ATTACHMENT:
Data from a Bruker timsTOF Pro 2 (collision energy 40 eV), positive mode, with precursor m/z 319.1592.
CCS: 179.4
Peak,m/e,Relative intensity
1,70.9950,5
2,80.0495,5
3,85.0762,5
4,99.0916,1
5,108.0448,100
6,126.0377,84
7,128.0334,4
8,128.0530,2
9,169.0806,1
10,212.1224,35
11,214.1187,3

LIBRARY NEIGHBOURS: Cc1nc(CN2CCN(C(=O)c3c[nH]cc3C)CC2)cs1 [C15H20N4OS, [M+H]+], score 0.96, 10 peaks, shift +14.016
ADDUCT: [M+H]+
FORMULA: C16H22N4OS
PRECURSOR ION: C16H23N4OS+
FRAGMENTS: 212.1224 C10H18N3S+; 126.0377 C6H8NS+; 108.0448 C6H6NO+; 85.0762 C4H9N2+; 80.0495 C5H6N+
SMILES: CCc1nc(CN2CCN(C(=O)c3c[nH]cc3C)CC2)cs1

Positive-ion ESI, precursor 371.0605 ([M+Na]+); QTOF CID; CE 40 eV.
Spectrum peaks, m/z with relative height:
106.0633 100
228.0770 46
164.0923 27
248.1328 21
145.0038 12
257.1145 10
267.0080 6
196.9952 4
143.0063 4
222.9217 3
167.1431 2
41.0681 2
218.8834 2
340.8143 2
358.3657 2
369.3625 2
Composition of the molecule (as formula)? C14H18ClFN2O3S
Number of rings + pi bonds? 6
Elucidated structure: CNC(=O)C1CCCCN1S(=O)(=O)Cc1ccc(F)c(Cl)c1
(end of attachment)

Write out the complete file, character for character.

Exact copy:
Data from a Bruker timsTOF Pro 2 (collision energy 40 eV), positive mode, with precursor m/z 319.1592.
CCS: 179.4
Peak,m/e,Relative intensity
1,70.9950,5
2,80.0495,5
3,85.0762,5
4,99.0916,1
5,108.0448,100
6,126.0377,84
7,128.0334,4
8,128.0530,2
9,169.0806,1
10,212.1224,35
11,214.1187,3

LIBRARY NEIGHBOURS: Cc1nc(CN2CCN(C(=O)c3c[nH]cc3C)CC2)cs1 [C15H20N4OS, [M+H]+], score 0.96, 10 peaks, shift +14.016
ADDUCT: [M+H]+
FORMULA: C16H22N4OS
PRECURSOR ION: C16H23N4OS+
FRAGMENTS: 212.1224 C10H18N3S+; 126.0377 C6H8NS+; 108.0448 C6H6NO+; 85.0762 C4H9N2+; 80.0495 C5H6N+
SMILES: CCc1nc(CN2CCN(C(=O)c3c[nH]cc3C)CC2)cs1

Positive-ion ESI, precursor 371.0605 ([M+Na]+); QTOF CID; CE 40 eV.
Spectrum peaks, m/z with relative height:
106.0633 100
228.0770 46
164.0923 27
248.1328 21
145.0038 12
257.1145 10
267.0080 6
196.9952 4
143.0063 4
222.9217 3
167.1431 2
41.0681 2
218.8834 2
340.8143 2
358.3657 2
369.3625 2
Composition of the molecule (as formula)? C14H18ClFN2O3S
Number of rings + pi bonds? 6
Elucidated structure: CNC(=O)C1CCCCN1S(=O)(=O)Cc1ccc(F)c(Cl)c1